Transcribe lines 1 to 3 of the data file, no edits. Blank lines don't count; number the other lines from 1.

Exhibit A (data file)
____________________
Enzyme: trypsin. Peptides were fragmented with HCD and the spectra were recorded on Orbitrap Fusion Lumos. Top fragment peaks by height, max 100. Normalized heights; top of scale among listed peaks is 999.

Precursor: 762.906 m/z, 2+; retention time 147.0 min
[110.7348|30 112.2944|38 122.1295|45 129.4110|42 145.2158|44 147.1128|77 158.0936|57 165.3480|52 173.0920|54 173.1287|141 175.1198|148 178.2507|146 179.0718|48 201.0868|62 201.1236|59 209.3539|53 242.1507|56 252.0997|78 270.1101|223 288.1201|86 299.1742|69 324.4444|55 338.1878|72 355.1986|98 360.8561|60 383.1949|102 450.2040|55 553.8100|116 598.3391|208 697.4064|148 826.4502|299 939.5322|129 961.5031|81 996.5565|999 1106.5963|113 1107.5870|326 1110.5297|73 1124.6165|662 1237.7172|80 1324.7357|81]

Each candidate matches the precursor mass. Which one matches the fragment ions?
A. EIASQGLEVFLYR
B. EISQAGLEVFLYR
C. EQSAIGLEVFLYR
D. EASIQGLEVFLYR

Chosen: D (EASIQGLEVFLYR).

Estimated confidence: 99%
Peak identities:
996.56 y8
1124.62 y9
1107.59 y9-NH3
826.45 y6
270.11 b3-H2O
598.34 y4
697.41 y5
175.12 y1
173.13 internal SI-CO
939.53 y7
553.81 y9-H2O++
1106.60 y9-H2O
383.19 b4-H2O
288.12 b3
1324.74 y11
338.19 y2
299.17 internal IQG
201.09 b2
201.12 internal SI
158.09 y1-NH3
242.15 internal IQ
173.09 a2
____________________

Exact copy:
Enzyme: trypsin. Peptides were fragmented with HCD and the spectra were recorded on Orbitrap Fusion Lumos. Top fragment peaks by height, max 100. Normalized heights; top of scale among listed peaks is 999.

Precursor: 762.906 m/z, 2+; retention time 147.0 min
[110.7348|30 112.2944|38 122.1295|45 129.4110|42 145.2158|44 147.1128|77 158.0936|57 165.3480|52 173.0920|54 173.1287|141 175.1198|148 178.2507|146 179.0718|48 201.0868|62 201.1236|59 209.3539|53 242.1507|56 252.0997|78 270.1101|223 288.1201|86 299.1742|69 324.4444|55 338.1878|72 355.1986|98 360.8561|60 383.1949|102 450.2040|55 553.8100|116 598.3391|208 697.4064|148 826.4502|299 939.5322|129 961.5031|81 996.5565|999 1106.5963|113 1107.5870|326 1110.5297|73 1124.6165|662 1237.7172|80 1324.7357|81]